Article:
I have a polynomial $$\frac{b^4}{a^4}-\frac{2 b^2}{a^2}+1$$ and I want to complete the square to get this kind of expression: $$\left(1-\frac{b^2}{a^2}\right)^2.$$

I had try:

Simplify[1 - (2 b^2)/a^2 + b^4/a^4] (*(a^2 - b^2)^2/a^4*)

and the

Simplify[1 - (2 b^2)/a^2 + b^4/a^4, ComplexityFunction -> LeafCount] (*(a^2 - b^2)^2/a^4*)

It seems that the option LeafCount for ComplexityFunction doesn't make sense here. However we know that

(1 - b^2/a^2)^2 // LeafCount (*12*)

is Less than that

(a^2 - b^2)^2/a^4 // LeafCount (*15*)

How can I achieve it? Is it possible to achieve it by Simplify?

  • $\begingroup$ Just for reference, this feels a bit related to this question. $\endgroup$ – Thies Heidecke Aug 21 '19 at 13:58
  • $\begingroup$ Possible duplicate of Defining a function that completes the square given a quadratic polynomial expression $\endgroup$ – march Aug 21 '19 at 16:16
  • $\begingroup$ In particular, using this answer, do depressPolynomial[1 - (2 b^2)/a^2 + b^4/a^4 /. b -> Sqrt[c], c] /. c -> b^2 or depressPolynomial[1 - (2 b^2)/a^2 + b^4/a^4 /. b -> Sqrt[c] a, c] /. c -> b^2/a^2. $\endgroup$ – march Aug 21 '19 at 16:18
  • $\begingroup$ My interpretation is that the OP explicitly asks "Is it possible to achieve it by Simplify", so the question doesn't ask for a function that completes squares, but a way to tell Simplify to find the desired form as optimal, by virtue of been minimal by LeafCount . Therefore IMO this is not a duplicate. $\endgroup$ – rhermans Aug 21 '19 at 16:38

Explanation of the problem

The reason it never reaches the form you want despite of being minimal by LeafCount is that that form is never tried, so its LeafCount is never measured nor compared. Look at the attempts with a fresh kernel (as Simplify is cashed).

So the solution is to find a way for Simplify to explore the form you want using TransformationFunctions and score it as optimal as per your definition ComplexityFunction -> LeafCount.

{sol, {attempts}} = Reap@Simplify[
   1 - (2 b^2)/a^2 + b^4/a^4
   , ComplexityFunction -> ((Sow[#]; LeafCount[#]) &)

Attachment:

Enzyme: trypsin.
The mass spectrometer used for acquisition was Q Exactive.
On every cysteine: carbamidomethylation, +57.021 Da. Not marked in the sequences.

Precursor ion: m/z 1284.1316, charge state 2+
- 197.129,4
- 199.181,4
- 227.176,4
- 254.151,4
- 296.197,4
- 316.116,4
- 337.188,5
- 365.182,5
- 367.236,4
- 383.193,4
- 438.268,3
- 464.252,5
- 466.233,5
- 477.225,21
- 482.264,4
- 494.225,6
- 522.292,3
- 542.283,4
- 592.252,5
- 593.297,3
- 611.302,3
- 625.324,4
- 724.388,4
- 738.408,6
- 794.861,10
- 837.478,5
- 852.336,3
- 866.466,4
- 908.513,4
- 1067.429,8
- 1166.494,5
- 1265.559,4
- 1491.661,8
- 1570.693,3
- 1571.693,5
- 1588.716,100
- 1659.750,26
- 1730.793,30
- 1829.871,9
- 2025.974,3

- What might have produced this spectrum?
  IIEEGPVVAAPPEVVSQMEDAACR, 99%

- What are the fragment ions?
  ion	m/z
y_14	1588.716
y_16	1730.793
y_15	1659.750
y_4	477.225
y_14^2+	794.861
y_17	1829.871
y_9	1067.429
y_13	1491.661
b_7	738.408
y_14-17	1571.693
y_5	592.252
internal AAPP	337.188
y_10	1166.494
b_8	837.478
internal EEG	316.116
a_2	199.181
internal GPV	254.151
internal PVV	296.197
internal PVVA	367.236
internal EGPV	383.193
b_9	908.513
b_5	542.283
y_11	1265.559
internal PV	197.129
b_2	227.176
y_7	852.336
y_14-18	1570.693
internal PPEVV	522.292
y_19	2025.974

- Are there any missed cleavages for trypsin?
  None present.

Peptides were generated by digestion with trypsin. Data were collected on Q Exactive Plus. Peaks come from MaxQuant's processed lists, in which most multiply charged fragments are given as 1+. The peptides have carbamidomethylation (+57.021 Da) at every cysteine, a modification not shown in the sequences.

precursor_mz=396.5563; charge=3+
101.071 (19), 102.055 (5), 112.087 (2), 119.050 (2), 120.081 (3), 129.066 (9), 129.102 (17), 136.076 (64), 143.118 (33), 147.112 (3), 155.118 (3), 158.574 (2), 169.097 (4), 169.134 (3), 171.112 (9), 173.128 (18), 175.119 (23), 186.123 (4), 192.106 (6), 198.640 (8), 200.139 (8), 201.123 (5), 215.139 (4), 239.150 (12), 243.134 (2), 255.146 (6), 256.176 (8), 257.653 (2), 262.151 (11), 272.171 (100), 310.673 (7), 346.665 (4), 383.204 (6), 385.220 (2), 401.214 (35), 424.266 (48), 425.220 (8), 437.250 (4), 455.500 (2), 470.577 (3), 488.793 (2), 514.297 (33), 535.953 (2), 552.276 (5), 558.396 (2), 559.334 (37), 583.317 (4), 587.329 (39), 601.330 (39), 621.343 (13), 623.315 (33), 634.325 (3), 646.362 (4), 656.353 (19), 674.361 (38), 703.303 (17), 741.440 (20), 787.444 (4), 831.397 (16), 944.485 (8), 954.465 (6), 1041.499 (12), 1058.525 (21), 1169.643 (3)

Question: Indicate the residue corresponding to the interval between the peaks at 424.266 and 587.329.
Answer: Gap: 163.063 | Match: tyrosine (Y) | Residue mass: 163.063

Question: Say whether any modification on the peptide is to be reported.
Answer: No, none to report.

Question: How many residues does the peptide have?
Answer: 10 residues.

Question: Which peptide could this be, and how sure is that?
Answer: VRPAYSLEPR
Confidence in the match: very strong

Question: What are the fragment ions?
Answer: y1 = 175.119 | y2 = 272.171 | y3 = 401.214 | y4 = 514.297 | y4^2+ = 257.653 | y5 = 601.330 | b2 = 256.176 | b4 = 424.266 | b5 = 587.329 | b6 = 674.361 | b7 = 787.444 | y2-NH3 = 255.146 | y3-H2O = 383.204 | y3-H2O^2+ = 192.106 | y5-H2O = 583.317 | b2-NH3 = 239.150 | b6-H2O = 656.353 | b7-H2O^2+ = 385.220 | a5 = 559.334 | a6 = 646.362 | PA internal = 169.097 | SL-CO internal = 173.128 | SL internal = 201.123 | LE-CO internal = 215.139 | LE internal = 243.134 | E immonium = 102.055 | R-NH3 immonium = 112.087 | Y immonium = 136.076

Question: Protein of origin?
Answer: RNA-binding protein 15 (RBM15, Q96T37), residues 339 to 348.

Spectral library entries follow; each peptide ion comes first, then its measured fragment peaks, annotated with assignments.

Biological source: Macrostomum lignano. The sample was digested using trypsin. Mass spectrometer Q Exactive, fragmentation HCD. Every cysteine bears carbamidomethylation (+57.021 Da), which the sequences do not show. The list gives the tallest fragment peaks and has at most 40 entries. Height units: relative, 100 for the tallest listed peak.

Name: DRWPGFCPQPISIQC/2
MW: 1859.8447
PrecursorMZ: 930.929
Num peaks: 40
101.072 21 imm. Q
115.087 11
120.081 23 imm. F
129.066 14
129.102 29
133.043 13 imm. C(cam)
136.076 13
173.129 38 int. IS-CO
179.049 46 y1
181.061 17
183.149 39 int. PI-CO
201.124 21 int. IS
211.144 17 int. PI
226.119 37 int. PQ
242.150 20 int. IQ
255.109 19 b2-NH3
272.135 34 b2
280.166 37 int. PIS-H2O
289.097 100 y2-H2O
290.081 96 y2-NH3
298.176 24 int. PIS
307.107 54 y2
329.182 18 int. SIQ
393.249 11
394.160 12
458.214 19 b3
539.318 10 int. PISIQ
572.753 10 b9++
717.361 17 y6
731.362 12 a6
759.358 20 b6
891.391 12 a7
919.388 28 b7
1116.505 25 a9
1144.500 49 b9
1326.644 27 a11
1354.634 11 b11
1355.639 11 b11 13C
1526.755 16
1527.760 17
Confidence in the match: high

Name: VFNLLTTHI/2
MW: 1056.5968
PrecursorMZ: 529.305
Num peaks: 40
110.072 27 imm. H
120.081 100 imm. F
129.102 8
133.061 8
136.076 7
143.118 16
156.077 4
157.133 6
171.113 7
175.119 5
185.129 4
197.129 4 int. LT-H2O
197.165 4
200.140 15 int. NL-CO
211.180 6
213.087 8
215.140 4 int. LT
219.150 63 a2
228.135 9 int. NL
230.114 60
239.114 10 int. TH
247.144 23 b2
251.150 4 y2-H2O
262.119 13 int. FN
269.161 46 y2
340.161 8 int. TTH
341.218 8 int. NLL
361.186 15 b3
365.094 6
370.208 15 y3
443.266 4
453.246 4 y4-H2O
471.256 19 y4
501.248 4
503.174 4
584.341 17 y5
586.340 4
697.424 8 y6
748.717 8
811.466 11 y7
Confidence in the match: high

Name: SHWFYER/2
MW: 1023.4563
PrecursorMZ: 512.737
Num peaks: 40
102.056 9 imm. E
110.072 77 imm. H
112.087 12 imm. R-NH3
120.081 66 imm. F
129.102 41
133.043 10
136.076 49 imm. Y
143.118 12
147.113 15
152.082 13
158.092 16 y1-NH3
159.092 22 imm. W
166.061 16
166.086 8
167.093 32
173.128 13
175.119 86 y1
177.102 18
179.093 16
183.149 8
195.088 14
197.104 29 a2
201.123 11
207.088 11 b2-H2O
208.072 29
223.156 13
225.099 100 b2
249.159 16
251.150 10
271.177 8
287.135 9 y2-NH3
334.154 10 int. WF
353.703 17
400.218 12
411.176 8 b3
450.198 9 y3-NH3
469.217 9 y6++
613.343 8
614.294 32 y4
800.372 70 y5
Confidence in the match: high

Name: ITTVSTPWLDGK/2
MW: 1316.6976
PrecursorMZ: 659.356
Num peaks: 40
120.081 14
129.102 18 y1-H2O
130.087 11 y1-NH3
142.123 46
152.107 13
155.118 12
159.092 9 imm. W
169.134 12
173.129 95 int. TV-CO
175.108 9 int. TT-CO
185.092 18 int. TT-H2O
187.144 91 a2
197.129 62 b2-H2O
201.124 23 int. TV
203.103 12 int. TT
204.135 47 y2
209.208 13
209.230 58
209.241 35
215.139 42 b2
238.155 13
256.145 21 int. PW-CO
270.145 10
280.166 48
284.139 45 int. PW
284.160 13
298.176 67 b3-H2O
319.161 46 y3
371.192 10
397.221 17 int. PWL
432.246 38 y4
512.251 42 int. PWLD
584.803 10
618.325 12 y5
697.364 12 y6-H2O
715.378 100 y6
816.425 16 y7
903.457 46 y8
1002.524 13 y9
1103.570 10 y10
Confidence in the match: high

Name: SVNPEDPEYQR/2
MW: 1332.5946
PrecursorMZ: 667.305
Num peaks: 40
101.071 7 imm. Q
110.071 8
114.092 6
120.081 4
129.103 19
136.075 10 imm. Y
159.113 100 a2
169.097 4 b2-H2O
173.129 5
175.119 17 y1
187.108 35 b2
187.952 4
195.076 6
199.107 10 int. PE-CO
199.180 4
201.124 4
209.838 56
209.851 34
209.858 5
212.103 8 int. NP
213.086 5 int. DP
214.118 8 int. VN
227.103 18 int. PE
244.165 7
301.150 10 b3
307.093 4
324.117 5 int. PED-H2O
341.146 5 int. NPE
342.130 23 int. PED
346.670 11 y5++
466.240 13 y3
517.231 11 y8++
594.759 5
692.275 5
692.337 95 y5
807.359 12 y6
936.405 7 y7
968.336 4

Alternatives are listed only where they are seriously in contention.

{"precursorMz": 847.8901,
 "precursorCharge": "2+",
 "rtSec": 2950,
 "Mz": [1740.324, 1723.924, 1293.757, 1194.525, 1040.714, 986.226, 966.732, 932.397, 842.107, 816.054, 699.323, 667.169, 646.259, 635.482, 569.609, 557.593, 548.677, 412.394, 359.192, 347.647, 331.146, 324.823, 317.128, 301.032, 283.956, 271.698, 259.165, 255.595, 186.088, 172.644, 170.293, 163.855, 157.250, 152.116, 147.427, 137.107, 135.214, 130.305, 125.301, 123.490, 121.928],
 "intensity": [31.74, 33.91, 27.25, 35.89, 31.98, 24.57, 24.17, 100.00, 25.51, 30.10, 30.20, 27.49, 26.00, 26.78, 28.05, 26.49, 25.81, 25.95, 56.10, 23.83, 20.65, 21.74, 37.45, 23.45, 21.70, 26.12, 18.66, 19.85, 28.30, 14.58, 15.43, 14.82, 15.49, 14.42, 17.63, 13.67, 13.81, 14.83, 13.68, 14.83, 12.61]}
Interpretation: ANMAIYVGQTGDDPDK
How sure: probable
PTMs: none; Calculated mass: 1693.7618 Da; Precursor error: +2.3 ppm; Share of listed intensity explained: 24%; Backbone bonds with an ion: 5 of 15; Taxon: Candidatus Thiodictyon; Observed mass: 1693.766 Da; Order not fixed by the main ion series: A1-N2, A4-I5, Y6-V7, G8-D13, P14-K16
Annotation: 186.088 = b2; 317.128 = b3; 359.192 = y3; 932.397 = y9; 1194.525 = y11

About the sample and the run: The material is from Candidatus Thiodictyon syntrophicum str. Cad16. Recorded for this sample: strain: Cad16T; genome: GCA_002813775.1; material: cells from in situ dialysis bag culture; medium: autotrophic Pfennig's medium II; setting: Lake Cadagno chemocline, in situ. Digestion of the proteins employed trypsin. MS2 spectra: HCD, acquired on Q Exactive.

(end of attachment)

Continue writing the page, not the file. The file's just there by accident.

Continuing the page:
enter image description here

Solution requested: Simplify

We use TransformationFunctions to tell Simplify to explore the form you want, and ComplexityFunction to define how these alternatives are scored.

One way is to use the CompleteSquare described below

 1 - (2 b^2)/a^2 + b^4/a^4
 , TransformationFunctions -> {Automatic, CompleteSquare[#, b^2] &}
 , ComplexityFunction -> LeafCount

(-1 + b^2/a^2)^2

enter image description here

Or based on the answer by Ulrich Neumann, also

transf[expr_] := Module[
  {vars, tvar},
  vars = Variables[expr];
   Simplify@ReplaceAll[expr, vars[[1]] -> vars[[2]]/tvar]
   , tvar -> Divide @@ vars[[{2, 1}]]

 1 - (2 b^2)/a^2 + b^4/a^4
 , TransformationFunctions -> {Automatic, transf}
 , ComplexityFunction -> LeafCount
(* (-1 + b^2/a^2)^2 *)


The undocumented PolynomialForm allows placing the terms in the desired order with the option TraditionalOrder->True.

(* (b^2/a^2-1)^2 *)

enter image description here


Format[bda] = DisplayForm@FractionBox["b", "a"];

 (-1 + b^2/a^2)^2 /. b -> bda a
 , TraditionalOrder -> True

enter image description here

Alternative Solution: CompleteSquare

Other people have suggested way to complete the square. You can force that form by

CompleteSquare[f_, x_] := Module[
  {a, b, c},
  {c, b, a} = CoefficientList[f, x];
   Sqrt[a] > 0,
    (FullSimplify[Sqrt[a] x] + 
       FullSimplify[b/(2 Sqrt[a])])^2 + (FullSimplify[(a c - b^2/4)])

CompleteSquare[1 - (2 b^2)/a^2 + b^4/a^4, b^2]
(* (-1 + b^2/a^2)^2 *)
  • $\begingroup$ So, it means that I should supply a method to simplify that could reach the form, and let the simplify to choose it. It means that I should know some methods previous? $\endgroup$ – shelure21 Aug 21 '19 at 22:24
  • $\begingroup$ @shelure21 It seems there are no general method implemented in Mathematica that do reach your form. The methods in all the answers are ad-hoc, tailored for a specific case because there seems to be no general way. So yes, you should know based on your case what operation could achieve the form you want and how to gauge it so that it scores optimally. $\endgroup$ – rhermans Aug 21 '19 at 22:29
  • 1
    $\begingroup$ Nice, exactly the answers that I want. $\endgroup$ – shelure21 Aug 21 '19 at 23:21


Simplify[1 - (2 b^2)/a^2 + b^4/a^4 /. a ->  b/λ] /. λ -> b/a
(*(-1 + b^2/a^2)^2*)

You can do

Factor[1 - (2 b^2)/a^2 + b^4/a^4] // FullSimplify

or (as suggested by @Thies Heidecke)

FullSimplify[1 - (2 b^2)/a^2 + b^4/a^4]

with identical output: $$\frac{\left(a^2-b^2\right)^2}{a^4}$$

which is close.

  • 2
    $\begingroup$ It also works without Factor (Mma V12, Windows). $\endgroup$ – Thies Heidecke Aug 21 '19 at 13:52

Your Answer

By clicking “Post Your Answer”, you agree to our terms of service, privacy policy and cookie policy

Not the answer you're looking for? Browse other questions tagged or ask your own question.